This data shows how strong the power of journalism is in educating, as well as shaping, the minds of Malaysian people. By following political news on various media platforms myself, I began to realise that we now pay too much attention to politicians, rather than politics. 

The result is that these days, reading political news is akin to observing a 'political drama' of sorts, rather than accessing unbiased information. 

While it is true that politicians represent the will of voters, it doesn’t mean that the check-and-balance process between the people and their representatives should be halted.

What seems to be lacking in our news reporting are grass roots stories and narratives. We tend not to value the voices of the people as much as we value the words that come out of the mouths of politicians. As a result, only certain sentiments end up becoming Malaysia's official political narratives.

Take, for example, the Seafield temple scuffle that recently hit the headlines. A web search reveals that, in general, only the efforts of politicians were highlighted and, apparently, became the story's 'heroes'.

The same happened to the media coverage of the rally against the ratification of the International Convention on the Elimination of All Forms of Racial Discrimination (Icerd) held in Kuala Lumpur last year. 

While many rally attendees did not truly understand the meaning behind the gathering, what came out most clearly was that the rally was led by a bunch of opportunistic politicians who took advantage of it to enhance their own political power.

But hold on a second: do we really know what the real sentiments were among the people?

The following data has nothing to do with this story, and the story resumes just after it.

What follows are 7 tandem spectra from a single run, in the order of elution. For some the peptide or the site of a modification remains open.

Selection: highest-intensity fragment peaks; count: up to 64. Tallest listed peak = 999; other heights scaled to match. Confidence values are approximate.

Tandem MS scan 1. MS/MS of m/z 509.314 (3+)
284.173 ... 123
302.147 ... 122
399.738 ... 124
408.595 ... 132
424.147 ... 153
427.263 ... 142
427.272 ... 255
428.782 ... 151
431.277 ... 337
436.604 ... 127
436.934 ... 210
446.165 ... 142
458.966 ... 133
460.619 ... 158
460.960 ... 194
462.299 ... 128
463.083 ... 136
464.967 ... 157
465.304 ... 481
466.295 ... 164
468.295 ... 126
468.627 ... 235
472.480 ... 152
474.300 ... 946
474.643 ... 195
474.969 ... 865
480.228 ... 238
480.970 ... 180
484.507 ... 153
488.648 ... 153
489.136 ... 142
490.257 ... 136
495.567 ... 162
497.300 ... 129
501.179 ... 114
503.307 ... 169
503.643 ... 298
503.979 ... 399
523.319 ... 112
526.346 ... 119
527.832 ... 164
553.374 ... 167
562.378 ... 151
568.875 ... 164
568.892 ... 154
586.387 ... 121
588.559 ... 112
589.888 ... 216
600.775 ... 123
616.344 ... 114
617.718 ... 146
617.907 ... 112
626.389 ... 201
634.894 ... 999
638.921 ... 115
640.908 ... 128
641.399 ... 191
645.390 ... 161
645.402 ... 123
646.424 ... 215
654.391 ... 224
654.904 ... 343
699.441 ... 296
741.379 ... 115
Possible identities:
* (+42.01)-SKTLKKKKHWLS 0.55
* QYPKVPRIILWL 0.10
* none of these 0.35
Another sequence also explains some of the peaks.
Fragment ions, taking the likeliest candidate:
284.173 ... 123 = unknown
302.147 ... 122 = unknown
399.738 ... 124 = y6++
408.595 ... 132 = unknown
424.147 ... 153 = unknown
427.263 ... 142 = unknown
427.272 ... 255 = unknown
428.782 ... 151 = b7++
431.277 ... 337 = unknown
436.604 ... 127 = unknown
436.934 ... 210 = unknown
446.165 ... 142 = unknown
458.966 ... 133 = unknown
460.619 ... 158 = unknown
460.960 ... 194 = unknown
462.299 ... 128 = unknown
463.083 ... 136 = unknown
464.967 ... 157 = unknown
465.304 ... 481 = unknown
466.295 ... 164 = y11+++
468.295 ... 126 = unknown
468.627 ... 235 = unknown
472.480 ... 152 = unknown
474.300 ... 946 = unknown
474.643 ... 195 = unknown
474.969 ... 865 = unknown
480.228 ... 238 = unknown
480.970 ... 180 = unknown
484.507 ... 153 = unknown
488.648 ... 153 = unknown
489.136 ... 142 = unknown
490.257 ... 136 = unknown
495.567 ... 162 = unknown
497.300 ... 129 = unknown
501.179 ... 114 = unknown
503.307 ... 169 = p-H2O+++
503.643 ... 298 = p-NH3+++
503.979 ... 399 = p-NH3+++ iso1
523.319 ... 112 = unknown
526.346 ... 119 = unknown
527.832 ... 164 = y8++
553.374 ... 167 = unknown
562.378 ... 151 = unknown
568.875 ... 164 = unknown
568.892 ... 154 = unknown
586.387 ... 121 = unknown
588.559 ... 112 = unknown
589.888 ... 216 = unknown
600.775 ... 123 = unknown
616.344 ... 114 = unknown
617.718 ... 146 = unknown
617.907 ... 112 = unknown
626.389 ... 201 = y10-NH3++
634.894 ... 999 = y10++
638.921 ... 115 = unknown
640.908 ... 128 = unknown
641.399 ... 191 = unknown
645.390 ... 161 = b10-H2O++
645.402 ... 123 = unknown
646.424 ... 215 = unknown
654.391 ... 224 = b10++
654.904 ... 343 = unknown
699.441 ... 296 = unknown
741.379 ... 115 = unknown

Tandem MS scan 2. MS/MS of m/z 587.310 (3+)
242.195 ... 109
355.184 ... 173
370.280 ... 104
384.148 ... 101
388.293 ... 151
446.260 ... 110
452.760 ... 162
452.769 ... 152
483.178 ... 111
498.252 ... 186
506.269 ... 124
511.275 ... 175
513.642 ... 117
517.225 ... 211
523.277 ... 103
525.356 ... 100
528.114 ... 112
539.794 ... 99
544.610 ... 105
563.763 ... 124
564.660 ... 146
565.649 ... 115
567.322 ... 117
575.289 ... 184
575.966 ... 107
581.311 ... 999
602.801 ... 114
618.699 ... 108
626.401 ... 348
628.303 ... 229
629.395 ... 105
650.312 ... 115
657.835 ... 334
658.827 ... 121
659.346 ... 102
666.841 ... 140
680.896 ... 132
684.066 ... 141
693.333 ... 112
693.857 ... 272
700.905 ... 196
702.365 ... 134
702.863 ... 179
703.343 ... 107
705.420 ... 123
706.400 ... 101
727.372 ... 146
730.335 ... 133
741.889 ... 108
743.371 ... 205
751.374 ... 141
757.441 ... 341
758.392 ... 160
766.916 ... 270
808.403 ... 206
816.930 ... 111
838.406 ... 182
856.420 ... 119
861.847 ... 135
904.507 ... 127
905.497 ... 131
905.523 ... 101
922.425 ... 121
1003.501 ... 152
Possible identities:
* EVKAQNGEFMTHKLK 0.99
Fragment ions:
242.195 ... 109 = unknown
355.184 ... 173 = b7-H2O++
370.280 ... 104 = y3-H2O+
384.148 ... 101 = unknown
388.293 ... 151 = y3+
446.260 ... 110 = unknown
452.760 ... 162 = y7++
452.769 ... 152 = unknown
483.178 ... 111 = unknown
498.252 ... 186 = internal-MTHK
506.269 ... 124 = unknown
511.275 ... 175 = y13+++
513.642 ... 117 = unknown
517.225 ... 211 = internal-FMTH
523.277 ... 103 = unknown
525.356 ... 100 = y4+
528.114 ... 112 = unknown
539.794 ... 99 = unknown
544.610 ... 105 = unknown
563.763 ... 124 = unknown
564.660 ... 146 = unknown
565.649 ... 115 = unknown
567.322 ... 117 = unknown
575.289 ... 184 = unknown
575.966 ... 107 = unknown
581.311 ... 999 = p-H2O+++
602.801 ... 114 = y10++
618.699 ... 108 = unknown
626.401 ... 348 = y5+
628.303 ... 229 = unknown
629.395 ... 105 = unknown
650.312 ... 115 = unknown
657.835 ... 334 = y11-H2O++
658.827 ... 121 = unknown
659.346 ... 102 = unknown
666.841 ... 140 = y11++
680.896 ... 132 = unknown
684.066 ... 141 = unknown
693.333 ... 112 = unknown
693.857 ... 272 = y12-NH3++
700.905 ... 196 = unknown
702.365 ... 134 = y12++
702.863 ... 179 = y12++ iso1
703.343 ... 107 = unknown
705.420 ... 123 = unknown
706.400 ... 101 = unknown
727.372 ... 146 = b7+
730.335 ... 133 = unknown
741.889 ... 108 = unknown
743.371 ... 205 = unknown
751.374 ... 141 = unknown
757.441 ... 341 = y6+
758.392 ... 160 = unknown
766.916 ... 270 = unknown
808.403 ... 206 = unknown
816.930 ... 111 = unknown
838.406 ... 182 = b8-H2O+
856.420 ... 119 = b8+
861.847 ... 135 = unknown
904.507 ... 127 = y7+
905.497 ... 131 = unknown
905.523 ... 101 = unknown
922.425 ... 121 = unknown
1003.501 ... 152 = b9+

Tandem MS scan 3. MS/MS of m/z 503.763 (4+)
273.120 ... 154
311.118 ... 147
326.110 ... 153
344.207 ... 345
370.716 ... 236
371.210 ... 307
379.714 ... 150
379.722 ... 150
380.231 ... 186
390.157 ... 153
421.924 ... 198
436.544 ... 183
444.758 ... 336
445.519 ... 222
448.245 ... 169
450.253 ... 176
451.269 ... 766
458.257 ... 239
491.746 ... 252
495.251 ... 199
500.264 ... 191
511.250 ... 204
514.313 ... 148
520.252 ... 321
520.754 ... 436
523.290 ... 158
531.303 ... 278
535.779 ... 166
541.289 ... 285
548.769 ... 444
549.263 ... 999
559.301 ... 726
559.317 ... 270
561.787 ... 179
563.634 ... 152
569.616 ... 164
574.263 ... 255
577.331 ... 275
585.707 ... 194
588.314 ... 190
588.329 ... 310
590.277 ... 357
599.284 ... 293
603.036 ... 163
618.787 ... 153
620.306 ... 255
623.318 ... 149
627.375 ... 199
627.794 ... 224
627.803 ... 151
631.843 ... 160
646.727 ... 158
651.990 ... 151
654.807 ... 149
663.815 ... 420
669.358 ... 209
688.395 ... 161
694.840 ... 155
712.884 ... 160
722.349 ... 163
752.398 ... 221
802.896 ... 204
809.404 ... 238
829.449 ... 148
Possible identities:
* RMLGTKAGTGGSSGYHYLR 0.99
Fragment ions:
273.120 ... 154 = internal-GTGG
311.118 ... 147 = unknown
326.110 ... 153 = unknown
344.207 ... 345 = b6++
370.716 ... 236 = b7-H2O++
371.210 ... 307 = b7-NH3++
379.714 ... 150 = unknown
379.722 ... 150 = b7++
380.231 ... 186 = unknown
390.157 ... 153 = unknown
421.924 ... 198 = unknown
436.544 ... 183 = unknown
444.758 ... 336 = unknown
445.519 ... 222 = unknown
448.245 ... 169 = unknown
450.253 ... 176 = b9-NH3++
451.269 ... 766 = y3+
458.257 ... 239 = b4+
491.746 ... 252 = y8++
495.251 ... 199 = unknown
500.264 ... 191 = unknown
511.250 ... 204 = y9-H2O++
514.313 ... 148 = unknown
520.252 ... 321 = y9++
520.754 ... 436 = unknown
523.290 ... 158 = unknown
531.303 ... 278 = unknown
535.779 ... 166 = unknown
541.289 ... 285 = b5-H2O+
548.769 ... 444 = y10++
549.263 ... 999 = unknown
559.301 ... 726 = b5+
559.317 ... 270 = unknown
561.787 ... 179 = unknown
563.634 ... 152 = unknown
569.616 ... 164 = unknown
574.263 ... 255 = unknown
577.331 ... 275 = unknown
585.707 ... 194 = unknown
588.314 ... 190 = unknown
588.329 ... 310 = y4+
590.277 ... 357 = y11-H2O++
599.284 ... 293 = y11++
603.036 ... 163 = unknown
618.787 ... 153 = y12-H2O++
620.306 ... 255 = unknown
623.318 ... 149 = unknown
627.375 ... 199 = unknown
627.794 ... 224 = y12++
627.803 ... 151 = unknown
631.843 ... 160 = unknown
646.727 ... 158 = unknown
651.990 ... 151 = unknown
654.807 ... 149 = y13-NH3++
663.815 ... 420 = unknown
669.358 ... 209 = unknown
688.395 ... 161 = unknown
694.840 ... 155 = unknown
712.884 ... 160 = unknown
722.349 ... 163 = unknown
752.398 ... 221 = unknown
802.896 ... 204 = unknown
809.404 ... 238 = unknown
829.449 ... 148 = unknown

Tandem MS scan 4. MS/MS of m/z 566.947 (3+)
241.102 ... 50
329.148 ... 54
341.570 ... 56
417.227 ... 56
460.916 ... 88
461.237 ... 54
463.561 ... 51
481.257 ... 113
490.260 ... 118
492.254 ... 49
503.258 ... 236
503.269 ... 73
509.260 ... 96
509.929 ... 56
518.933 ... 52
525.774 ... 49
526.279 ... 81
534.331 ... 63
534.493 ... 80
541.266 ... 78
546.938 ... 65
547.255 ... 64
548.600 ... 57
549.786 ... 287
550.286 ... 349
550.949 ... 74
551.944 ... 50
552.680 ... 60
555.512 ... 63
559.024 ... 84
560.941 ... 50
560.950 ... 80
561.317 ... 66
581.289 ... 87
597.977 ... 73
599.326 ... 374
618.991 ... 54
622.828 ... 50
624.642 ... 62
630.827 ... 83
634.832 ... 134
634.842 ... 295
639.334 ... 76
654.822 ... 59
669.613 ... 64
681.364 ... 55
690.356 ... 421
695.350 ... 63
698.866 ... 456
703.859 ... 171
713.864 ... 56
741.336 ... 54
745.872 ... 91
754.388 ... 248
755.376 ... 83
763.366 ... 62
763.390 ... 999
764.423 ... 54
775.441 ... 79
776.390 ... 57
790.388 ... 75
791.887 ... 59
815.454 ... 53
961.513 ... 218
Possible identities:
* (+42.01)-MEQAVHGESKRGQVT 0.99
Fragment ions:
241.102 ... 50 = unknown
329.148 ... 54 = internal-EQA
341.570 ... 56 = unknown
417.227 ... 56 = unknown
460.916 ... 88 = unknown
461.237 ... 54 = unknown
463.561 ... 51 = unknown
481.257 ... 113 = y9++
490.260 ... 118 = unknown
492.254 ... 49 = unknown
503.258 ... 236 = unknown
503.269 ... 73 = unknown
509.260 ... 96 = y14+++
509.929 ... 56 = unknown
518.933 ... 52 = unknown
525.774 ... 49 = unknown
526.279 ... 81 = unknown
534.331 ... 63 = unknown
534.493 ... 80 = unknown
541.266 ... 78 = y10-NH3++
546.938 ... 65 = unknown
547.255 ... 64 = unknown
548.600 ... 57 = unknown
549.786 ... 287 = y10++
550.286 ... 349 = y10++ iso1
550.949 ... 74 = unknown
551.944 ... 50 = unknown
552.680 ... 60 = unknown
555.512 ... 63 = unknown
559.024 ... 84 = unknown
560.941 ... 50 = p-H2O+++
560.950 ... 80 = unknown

While we are constantly force-fed content that revolves around or originates from politicians, there are many other untold stories and narratives that we end up missing without giving them due attention.

Even though political narratives may suggest that Malaysians are increasingly divided, what is evident, on the contrary, is that they can still celebrate Chinese New Year, Hari Raya or Deepavali together in harmony.

However, such stories of Malaysians of different ethnicities who share happy moments during holidays – something that goes against the usual politically-crafted social narratives – should be popularised not just during the festive seasons.

Creating a new political narrative

Even if it's not considered the best among many other existing political systems, the essence of democracy is that it respects the citizens’ freedom to make their own informed decisions. 

Therefore, what is required in any democracy is to have both liberated and politically active citizens. It is ironic, however, to think that people are still not free, when the root concept of the people's rule is to give birth to a democratic society.

Equally crucial in any democracy is, of course, the media, and its role as an amplifier of the people's power. It is, therefore, time to break away from politician-centred politics, which only portrays politics as the outcome of the politicians' own actions.

Politics should neither be just about the politicians, nor merely about political parties, or the power-struggle between politicians or dynasties. It is about ideas and philosophies, and of policies and solutions that improve the well-being of a nation.

Again, the role of the media is important in taking back politics from the hands of politicians. 

A politically disentangled media can be a very effective tool through which to empower citizens and strengthen a democracy: otherwise, society would remain feudal, and the term ‘democracy’ would be no more than a meaningless label. 

Because at the end of the day, a politician's role is to serve the people, not the other way around.

MOHD IZZUDDIN RAMLI is an analyst at Penang Institute. He received his master degree in Political Science from University Sains Malaysia (USM). His research interests include Malay political culture, religion and politics, and subaltern politics, particularly in arts.

The views expressed here are those of the author/contributor and do not necessarily represent the views of Malaysiakini.